American Law Has Both an Abstract and a Concrete Facet; Only the Latter Constitutes the Object of Legal Research

Both “law” and “laws” are concepts with multiple meanings. In any legal system, law is often viewed as the means to reach an ideal of legitimate order, while laws are specific types of recorded legal norms that make that ideal possible.

Law is also a branch of knowledge that studies the rules governing people’s behavior in relation to each other. Law is both discourse about power and power in action. As discourse, legal studies embrace legal philosophy, in its wider sense as “general reflection on the nature of legal institutions.” More exact, legal methods and legal research explain law by explaining how government institutions (the legislative, executive, and administrative branches) work and how we can research their products (statutes, cases, and administrative rules, regulations, or decisions).

In other words, while law aims at “making society more stable and enabling people to flourish,” legal studies decipher it both in its abstract ideal and in its concrete daily performance as rules in action, which govern human behavior. Its latter aspect is represented by concrete norms of conduct that the state enforces when they are violated.
For example, society maintains order by enforcing particular rules. If you do not pay your rent, the landlord can evict you, and if you refuse to leave the premises, the sheriff-or another law enforcement officer-will forcibly move you and your belongings out into the street. Such clear discrete legal norms constitute the object of legal research.
These are man-made rules because they are passed by citizens organized in assemblies. They are thus different from the laws of nature that one studies in physics, biology, or chemistry classes. As often observed, unlike the laws of nature or society, which describe natural or social phenomena, legal norms prescribe our conduct and make our future predictable.

Unlike other norms of behavior, legal norms are perhaps more difficult to understand. On one hand, they are expected to enable an ideal of legitimate social order, and on the other hand, they are supposed to be dynamic and reflect social changes. For example, the American ideal of legitimate social order requires a legal system that reduces the impact of human whims in the government to a minimum. At the same time, that ideal also requires a legal system which is acceptable to all, and thus able to change.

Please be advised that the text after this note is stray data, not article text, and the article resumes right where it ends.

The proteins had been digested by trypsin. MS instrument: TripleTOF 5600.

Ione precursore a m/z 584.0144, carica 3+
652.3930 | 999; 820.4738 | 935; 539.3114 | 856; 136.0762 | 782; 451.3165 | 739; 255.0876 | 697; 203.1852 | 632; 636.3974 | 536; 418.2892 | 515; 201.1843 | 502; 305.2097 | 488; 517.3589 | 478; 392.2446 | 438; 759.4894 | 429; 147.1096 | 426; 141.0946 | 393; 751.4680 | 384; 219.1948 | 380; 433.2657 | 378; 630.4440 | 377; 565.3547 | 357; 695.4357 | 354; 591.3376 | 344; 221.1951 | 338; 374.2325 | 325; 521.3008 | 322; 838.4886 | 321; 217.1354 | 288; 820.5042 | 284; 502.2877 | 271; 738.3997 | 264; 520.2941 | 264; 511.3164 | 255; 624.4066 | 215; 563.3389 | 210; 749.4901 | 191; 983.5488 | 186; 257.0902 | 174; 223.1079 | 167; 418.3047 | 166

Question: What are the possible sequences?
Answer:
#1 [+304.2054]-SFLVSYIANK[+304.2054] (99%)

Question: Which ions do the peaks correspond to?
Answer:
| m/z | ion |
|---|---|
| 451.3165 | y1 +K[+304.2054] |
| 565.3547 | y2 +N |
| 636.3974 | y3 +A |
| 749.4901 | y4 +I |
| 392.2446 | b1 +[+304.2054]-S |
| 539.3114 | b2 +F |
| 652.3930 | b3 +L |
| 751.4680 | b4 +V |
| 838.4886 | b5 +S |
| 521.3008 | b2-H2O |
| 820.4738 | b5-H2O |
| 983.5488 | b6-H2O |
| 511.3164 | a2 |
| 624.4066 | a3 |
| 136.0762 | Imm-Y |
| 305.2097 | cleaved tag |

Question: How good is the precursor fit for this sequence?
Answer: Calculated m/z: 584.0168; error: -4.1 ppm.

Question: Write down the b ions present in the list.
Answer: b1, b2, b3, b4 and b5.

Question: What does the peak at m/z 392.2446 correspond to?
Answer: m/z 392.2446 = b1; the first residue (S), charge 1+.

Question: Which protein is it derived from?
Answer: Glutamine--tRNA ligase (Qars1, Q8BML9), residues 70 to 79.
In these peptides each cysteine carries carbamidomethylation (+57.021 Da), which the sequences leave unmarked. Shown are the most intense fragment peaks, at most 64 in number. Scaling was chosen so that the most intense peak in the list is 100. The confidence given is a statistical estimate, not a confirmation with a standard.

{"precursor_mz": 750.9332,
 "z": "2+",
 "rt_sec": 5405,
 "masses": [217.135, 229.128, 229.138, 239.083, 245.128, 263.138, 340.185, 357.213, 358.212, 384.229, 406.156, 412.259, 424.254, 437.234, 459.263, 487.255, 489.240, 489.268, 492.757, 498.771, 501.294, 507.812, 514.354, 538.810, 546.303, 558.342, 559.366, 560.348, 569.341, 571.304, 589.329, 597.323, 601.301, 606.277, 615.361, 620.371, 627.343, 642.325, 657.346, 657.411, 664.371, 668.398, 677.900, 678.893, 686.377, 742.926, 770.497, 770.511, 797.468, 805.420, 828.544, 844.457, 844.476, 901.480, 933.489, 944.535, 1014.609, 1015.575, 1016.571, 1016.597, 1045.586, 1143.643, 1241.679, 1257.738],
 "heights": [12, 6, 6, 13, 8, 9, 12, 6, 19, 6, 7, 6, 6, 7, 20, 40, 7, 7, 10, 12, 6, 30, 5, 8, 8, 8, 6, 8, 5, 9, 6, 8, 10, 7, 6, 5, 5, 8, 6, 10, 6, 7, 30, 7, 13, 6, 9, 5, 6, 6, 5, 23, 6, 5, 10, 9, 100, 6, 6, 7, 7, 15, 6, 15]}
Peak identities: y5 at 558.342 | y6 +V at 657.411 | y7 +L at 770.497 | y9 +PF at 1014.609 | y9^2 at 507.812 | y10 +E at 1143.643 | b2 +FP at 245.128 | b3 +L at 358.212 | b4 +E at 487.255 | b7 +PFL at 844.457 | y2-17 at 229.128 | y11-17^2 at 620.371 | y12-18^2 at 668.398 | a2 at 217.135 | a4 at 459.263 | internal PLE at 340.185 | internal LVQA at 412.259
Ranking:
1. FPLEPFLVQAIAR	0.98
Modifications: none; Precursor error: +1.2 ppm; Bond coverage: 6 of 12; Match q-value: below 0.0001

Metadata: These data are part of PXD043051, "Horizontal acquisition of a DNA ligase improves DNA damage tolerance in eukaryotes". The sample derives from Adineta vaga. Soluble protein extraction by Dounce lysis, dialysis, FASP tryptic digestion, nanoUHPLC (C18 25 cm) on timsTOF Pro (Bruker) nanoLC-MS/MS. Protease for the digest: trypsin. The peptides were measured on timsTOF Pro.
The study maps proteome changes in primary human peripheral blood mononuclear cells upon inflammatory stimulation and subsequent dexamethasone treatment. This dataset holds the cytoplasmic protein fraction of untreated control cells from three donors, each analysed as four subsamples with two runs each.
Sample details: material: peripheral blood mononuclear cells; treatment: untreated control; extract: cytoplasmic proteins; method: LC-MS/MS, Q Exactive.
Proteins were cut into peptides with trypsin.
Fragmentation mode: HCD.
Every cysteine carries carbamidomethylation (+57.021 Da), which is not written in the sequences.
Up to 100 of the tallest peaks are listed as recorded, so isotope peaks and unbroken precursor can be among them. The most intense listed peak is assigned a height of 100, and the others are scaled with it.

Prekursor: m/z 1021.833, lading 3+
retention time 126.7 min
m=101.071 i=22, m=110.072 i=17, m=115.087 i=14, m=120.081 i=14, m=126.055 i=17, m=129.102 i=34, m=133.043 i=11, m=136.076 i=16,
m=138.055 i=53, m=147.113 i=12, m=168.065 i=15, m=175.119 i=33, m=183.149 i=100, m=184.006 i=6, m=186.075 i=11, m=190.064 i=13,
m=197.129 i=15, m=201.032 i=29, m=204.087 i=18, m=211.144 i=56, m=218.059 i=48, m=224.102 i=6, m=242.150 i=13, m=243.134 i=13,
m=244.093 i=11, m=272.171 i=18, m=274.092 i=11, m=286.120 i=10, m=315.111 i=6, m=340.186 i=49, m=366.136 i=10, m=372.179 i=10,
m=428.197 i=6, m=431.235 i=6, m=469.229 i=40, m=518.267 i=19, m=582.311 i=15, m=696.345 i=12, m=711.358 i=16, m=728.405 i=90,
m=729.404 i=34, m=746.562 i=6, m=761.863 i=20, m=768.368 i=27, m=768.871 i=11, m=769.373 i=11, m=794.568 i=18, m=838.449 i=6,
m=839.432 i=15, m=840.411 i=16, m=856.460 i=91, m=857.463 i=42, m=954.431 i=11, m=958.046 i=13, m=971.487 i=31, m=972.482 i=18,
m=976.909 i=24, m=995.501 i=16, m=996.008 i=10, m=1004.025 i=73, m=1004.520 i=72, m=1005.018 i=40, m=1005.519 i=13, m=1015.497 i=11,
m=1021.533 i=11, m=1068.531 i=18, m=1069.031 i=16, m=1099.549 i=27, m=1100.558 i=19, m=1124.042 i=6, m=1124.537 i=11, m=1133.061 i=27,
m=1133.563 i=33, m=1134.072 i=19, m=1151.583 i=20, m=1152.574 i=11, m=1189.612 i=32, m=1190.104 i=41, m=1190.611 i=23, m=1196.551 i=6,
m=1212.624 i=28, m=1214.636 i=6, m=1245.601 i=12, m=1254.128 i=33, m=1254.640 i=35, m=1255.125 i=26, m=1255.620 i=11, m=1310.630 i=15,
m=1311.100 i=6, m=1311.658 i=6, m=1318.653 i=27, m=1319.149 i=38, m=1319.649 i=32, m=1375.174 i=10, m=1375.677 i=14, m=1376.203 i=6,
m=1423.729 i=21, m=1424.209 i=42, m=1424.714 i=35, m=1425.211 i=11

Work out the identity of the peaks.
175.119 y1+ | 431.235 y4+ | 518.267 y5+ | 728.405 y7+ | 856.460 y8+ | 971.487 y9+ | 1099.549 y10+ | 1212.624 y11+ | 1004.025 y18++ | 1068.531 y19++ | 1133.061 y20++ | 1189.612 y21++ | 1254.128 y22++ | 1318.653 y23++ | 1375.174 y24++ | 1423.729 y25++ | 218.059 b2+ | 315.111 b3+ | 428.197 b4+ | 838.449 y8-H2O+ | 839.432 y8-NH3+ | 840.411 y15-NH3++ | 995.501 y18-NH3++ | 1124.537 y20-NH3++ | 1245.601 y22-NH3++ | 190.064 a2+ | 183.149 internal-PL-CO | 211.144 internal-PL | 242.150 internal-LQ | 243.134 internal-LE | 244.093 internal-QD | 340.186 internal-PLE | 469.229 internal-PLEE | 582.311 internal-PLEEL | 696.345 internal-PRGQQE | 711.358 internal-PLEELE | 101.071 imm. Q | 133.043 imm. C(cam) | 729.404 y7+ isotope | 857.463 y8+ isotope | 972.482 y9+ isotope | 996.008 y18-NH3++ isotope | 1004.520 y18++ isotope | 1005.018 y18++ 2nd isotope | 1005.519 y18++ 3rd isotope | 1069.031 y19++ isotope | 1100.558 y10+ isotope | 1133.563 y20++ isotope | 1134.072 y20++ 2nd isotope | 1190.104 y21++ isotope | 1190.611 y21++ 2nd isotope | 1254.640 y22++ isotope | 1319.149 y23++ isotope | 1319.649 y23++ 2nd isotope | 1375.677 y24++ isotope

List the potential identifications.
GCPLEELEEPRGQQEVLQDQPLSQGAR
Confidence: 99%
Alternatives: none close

In other words, within the U.S. legal system, legal norms exist only to the extent they ensure the American ideal of social order and stability. This ideal mirrors the socio-political needs of each historical period, as well as its sense of justice and moral standards. Concrete norms, which cannot play that role, are changed, amended, or replaced with others more suited to promote the society’s new ideal.

For example, until late into the 19th century, almost a century after the American colonies liberated themselves from the English yoke, there were quite a few American states, including Delaware and Kentucky, which held human beings as property, as slaves. American law contained complex property rules, which held the slave as the “absolute property of his owner.” At the federal level the institution of slavery was used to allot more Congressional representation to the states that recognized it.

Article I, Section 2, paragraph 3 of the Constitution implicitly sanctioned the institution-although never by name: it counted slaves as three fifths taxable citizens. Because a state which recognized slavery had more representatives in Congress than a state that had the same number of voters but no slaves, it can be argued that the Constitution protected and certainly did not discourage slavery.

The English legal system never recognized the institution of slavery. In fact, “A slave or negro, the instant he lands in England, becomes a freeman; that is, the law will protect him in his enjoyment of his person, and his property,” Blackstone wrote in 1765. But the American colonies embraced the legal concept and its concrete manifestation: human beings held in slavery.

Eventually the American legal system abolished this institution, while never questioning the role of private property. The American legal system proved its resilience and dynamic nature. Slavery was limited to body of legal norms which needed to be changed because they became dissonant within the larger American democratic ideal of social order. It can be concluded that abolishing those rules when they had been perceived as violating the core social values that define the social ideal of order, saved the American ideal of the “rule of law.”

This dynamic feature of the American legal system is necessary to be clearly understood when you engage in legal research. No legal research task is ever finished without making sure that your results are still binding as “good law” at the moment of your search. In legal research this process is called, updating your results. This step separates an incomplete legal research job from a correct one. Using this wiki you will learn to what extent you can perform a correct legal research job on line, using free-of-charge databases, and to what extent, that is almost impossible.